I was reminded when I read this book of another short work containing wisdom and clear insight, Karen Armstrong’s A Short History Of Myth. Storr’s book is a kind of partner work: where he looks at storytelling and the individual, Armstrong looks at storytelling and cultures. Reading the two together is a real lesson in life.

Unreservedly recommended.

The Art Of Being by Erich Fromm

When I checked into Goodreads and marked Erich Fromm’s posthumous book The Art Of Being as current reading, I was surprised to find that I’d given it only three stars. But, reading it again, I think that was about right. Published thirteen years after Fromm’s death in 1980, the book is essentially chapters Fromm wrote for his final work, To Have Or To Be? but which he withdrew just before publishing, worrying that the chapters might give people the wrong idea about the paths they needed to take to achieve self-realisation.

I must point out that I am still very much a Frommer. He remains a central foundation of my own thinking and work on the evolution of consciousness and the analysis of the human condition.

This book though, for all its interest and worth, is not a great advert for the man. Too much reads as him at the end of his life criticising in irascible mood the fads and fantasies of Western culture, while his continuing insistence on Freud’s relevance to modern thinking on psychology comes across as anachronistic at best. Freud did humanity a tremendous service in discovering that the contents of our conscious minds are only a tiny proportion of what we hold, but his juggling of theories, re-writing of old work and so on leaves the reader of 2020 somewhat baffled.

Then there’s Marx. I like and admire Marx’s analysis of the human condition, for all that I think a lot of it is incorrect, but Fromm still insisted in the late 1970s that Marx was right to claim in his lifetime that historical conditions were suitable for a humane revolution originating in the working classes. The problem, Fromm said, was that people made him, Lenin, Stalin et al into idols.

I do not think the world was ready for a humane revolution in the early twentieth century, indeed, I doubt it will be ready at the end of the thirtieth century. It’s rather ironic that Fromm, whose brilliance included pointing out the necessity of shedding our narcissism and mental illusions, was incapable of seeing that human narcissism has a very, very long life yet before it fades away from our species. Like many compassionate humane thinkers, he wanted change in his own lifetime. That, alas, was and remains nothing but an illusion.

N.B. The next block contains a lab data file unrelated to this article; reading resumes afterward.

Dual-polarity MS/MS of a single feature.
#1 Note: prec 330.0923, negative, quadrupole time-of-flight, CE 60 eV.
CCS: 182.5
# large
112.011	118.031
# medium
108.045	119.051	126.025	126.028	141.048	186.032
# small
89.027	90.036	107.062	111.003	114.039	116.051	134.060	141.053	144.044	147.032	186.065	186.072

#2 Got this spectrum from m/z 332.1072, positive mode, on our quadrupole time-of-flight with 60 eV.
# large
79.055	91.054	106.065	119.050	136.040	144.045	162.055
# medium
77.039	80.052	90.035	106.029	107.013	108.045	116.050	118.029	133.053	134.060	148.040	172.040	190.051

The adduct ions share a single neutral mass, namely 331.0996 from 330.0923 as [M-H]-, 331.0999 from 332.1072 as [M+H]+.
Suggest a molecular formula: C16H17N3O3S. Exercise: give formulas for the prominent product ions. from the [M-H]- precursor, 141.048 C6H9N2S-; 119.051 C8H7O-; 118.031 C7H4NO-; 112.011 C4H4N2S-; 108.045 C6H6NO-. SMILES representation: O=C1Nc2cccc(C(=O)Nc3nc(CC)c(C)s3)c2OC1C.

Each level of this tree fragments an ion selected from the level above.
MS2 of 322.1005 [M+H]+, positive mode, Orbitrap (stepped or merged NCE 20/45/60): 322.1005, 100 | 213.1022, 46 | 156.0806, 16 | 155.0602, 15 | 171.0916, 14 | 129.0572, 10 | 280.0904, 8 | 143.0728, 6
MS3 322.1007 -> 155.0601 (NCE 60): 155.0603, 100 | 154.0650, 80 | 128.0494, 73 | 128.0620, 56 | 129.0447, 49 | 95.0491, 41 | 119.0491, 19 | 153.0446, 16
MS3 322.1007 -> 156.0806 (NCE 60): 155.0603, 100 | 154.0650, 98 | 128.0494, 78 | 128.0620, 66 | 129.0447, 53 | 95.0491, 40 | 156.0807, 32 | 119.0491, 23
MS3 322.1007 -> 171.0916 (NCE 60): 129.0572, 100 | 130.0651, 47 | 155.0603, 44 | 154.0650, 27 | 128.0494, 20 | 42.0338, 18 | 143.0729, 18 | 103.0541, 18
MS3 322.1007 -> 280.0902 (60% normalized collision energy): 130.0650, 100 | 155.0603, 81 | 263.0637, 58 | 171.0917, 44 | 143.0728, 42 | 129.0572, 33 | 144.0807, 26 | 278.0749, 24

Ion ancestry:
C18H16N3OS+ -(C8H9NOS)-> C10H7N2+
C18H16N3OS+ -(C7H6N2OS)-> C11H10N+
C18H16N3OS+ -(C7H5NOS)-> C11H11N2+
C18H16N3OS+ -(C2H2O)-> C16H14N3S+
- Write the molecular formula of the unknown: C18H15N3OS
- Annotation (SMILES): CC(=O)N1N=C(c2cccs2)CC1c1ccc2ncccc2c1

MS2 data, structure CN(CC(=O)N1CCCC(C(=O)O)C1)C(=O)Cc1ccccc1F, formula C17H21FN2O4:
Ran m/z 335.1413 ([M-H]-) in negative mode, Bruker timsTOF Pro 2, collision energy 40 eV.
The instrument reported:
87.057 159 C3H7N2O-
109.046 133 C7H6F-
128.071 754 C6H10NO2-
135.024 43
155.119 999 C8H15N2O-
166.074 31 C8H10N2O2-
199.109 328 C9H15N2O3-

There is a lot to like in this book – Fromm’s grasp of the importance of Buddhism and meditation for instance – but much to wince at. The truly brilliant works were all published in his lifetime: The Sane Society, The Art Of Loving, The Anatomy Of Human Destructiveness, Psychoanalysis & Buddhism, and To Have Or To Be? This posthumous volume is for those who recognise the continuing value, clarity and brilliance of Fromm’s vision, but who have the insight to grasp its limitations.

The Creation Of Patriarchy by Gerda Lerner

For five thousand years humanity has suffered the many iniquities of patriarchy. Gerda Lerner’s groundbreaking book, published in 1986 to great acclaim, answers that most difficult of questions: why did patriarchy appear?

An established scholar, Lerner begins her story over 5,000 years ago, setting the scene – the problem of patriarchy, a few guidelines as to a possible solution – then in a series of mesmerising chapters outlining the evidence for her case. In her view, patriarchy evolved incrementally over at least five thousand years, as the conditions of living changed from those of hunter-gatherer groups to Neolithic settlements and eventually, around 3,000BC, to patriarchy itself. She looks at the actuality for women, including all the demoted identities: wife, concubine, slave and others. She also looks at the symbolic downfall of the Goddess and the worsening of patriarchy – already an extreme misogynist system – following the arrival of Hebrew monotheism.

For any person interested in why such a terrible institution should have appeared five thousand years ago, with such awful consequences for women – and some for men – this is an essential text. Lauded by many, Lerner puts all her wisdom into this superb book.

The Tree Wakers by Keith Claire

Following a chance conversation on one of Liz Williams’ facebook threads, I picked up a copy of Keith Claire’s children’s novel The Tree Wakers, which turns out to be a strange book indeed. This is a work set in Kew Gardens, a location I had transmuted in Monica Hatherley, so I was intrigued to see what an author of a different generation had done to the place.

Written in 1970, its age shows not through its attitudes or subject matter but through its language, which, for those not used to reading older works, will seem peculiar. Here’s an example:

“Harragong sat in a shimmering whirl of peacock feathers, with her chin on her knees. She was regarding them with tremendous, enthusiastic amusement. The warm brown eyes not only met theirs, but chuckled right through them. Alex felt that even when she sat still, she was moving.”

I’m not criticising this use of language, just noting its oddness…

The narrative follows two siblings, Alex and Brid, as they encounter the time-loop travelling Maborians. The author head-hops throughout the novel so that sometimes you have to read back to see who he is referring to. These two don’t do much until the end of the book – they’re essentially observers of the Maborian dilemma and the Maborian way – until, at the conclusion, they have to use themselves to create a time-bridge back to Maboria (the Kew Maborians are accidental exiles). Images and ideas are all wonderfully original. It’s a startling book, original, and with many charms. The language and writing style are old-fashioned and take a bit of getting used to, but it is worth the effort.

Fugitive Minds by Antonio Melechi

I picked this up second hand in Hay-on-Wye because it looked interesting, and parts of it certainly are… but alas not the whole thing. For all the fascinating cases described in Melechi’s tour of mental maladies and conditions, the book is essentially a list of them (most of the chapters are really short) with no overall thesis or even much by way of the author’s character. Adding shame and love at the end was a step too far. Though written in 2003, the majority of the cases hark back to the nineteenth century, though a few more recent are mentioned. I enjoyed a few chapters of this book, but I finished it wondering what the point was.